Birds of America
By John James Audubon, F. R. SS. L. & E.
BANDED THREE-TOED WOODPECKER.
PICUS HIRSUTUS, Vieill.
PLATE CCLXIX.--MALE and FEMALE.
The difference between this bird and that described under the name of Picus
tridactylus was unknown to me until clearly pointed out by the minute and
accurate description of Mr. SWAINSON in the Fauna Boreali-Americana. Indeed I
had looked upon it as the young of the species just mentioned. Not having met
with it myself, I can only refer you to the very short notice of Dr. RICHARDSON,
who says: "This bird exists in all the forests of spruce-fir lying between Lake
Superior and the Arctic Sea, and it is the most common Woodpecker north of the
Great Slave Lake. It much resembles the P. villosus (by which I presume is
meant P. canadensis, as already explained) in its habits, except that it seeks
its food principally on decaying trees of the pine tribe, in which it frequently
makes holes large enough to bury itself. It does not migrate."
I have represented the male and the female, from specimens lent to me by
the Council of the Zoological Society of London.
PICUS HIRSUTUS, Vieill. Ois. de l'Amer., vol. ii. p. 124.
PICUS (APTERNUS) TRIDACTYLUS, Common Three-toed Woodpecker, Swains. and
Rich. F. Bor. Amer., vol. ii. P. 311.
COMMON THREE-TOED WOODPECKER, Picus hirsutus, Aud. Orn. Biog., vol. v.p. 184.
Male, 9; wing, 4 5/12.
From Lake Superior to the Arctic Sea. Abundant. Resident.
Bill about the length of the head, straight, strong, angular, depressed at
the base, compressed toward the tip, which is very slightly truncate and
cuneate. Upper mandible with the dorsal line straight, the ridge very narrow,
the sides sloping and flat, the lateral angle much nearer the edge, which is
sharp, direct, and overlapping. Lower mandible with the angle short and rather
wide, the dorsal line straight, the ridge narrow, the sides convex, the edges
inflected, the tip pointed. Nostrils oblong, basal, concealed by the feathers,
and placed near the margin.
Head large, ovate; neck rather short; body full. Feet very short; tarsus
short, compressed, feathered anteriorly more than one-third down, scutellate in
the rest of its extent, as well as behind on the inner side; toes three, the
first wanting; the fourth or outer reversed toe considerably longer than the
third, which is united to the inner at the base; all scutellate above. Claws
large, much curved, compressed, laterally grooved, very acute.
Plumage very soft, full, blended. A large tuft of reversed stiffish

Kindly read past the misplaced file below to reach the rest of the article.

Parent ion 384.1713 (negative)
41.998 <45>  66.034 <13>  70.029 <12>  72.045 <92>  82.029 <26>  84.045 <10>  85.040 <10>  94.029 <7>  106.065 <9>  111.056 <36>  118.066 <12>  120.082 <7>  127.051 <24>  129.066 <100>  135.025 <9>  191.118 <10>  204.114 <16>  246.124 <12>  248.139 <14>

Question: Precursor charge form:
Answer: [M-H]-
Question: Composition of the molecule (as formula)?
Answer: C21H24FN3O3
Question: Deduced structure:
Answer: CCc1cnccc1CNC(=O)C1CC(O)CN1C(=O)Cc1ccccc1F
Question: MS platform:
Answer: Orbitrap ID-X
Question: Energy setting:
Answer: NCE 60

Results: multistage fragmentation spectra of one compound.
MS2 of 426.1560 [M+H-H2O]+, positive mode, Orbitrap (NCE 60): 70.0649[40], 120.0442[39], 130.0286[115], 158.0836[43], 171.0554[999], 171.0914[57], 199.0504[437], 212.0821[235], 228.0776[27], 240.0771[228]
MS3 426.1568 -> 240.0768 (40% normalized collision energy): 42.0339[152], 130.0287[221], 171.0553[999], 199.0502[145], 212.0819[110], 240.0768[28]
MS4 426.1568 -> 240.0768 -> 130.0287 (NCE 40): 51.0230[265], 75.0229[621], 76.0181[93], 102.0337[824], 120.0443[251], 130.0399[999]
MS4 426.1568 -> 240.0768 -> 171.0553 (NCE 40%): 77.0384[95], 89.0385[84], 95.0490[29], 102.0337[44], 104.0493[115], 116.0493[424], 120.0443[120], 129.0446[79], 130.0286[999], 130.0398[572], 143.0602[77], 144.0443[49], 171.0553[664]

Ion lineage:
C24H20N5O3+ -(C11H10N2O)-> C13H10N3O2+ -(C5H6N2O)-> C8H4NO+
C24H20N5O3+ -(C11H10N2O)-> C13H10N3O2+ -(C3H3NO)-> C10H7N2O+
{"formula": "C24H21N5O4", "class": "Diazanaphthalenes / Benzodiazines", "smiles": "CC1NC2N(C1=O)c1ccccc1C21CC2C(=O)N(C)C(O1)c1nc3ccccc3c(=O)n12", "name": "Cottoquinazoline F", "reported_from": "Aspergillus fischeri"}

feathers on each side of the base of the upper mandible, concealing the
nostrils; the feathers in the angle of the lower mandible also stiffish and
directed forwards. Wings rather long; the first quill very small, being only
eleven-twelfths long, the second five-twelfths shorter than the third, which is
one-twelfth shorter than the fourth, this being the longest, but scarcely
exceeding the fifth; secondaries broad and rounded. Tail of moderate length,
cuneate, of twelve feathers, of which the lateral, which are rounded and unworn,
are only one inch long, the next, also unworn, are one inch and one-twelfth
shorter than the middle.
Bill bluish-grey, dusky toward the end. Feet bluish-grey, the scutella and
claws black. The general colour of the upper parts is deep glossy black, the
head with blue reflections, the back and wings tinged with brown. The tufts
over the nostrils are dull yellow; the anterior part of the head pale yellow,
spotted with white; a band of white, with small dusky lines, passes from the
angle of the mouth to the occiput; the back is transversely banded with white;
the quills are brownish-black, spotted and tipped with white, the four longest
primaries with seven spots on the outer, and five on the inner web, on most of
the secondaries five on each web. The four middle tail-feathers are black, the
next black, largely tipped with white, the rest white, but except the outer
small feathers, with a black band at the base. The lower parts are white,
excepting the sides, and lower wing-coverts, which are banded with black.
Length to end of tail 9 inches; bill along the ridge 1, along the edge of
lower mandible 1 3/12; wing from flexure 4 5/12; tail 3 1/2; tarsus (9 1/2)/12;
second toe 4/12, its claw (4 1/2)/12; third toe 7/12, its claw 6/12; fourth toe
(7 1/2)/12, its claw 6/12.
The female, which is somewhat smaller, differs from the male in wanting the
yellow patch on the head, the whole of that part being black, with small white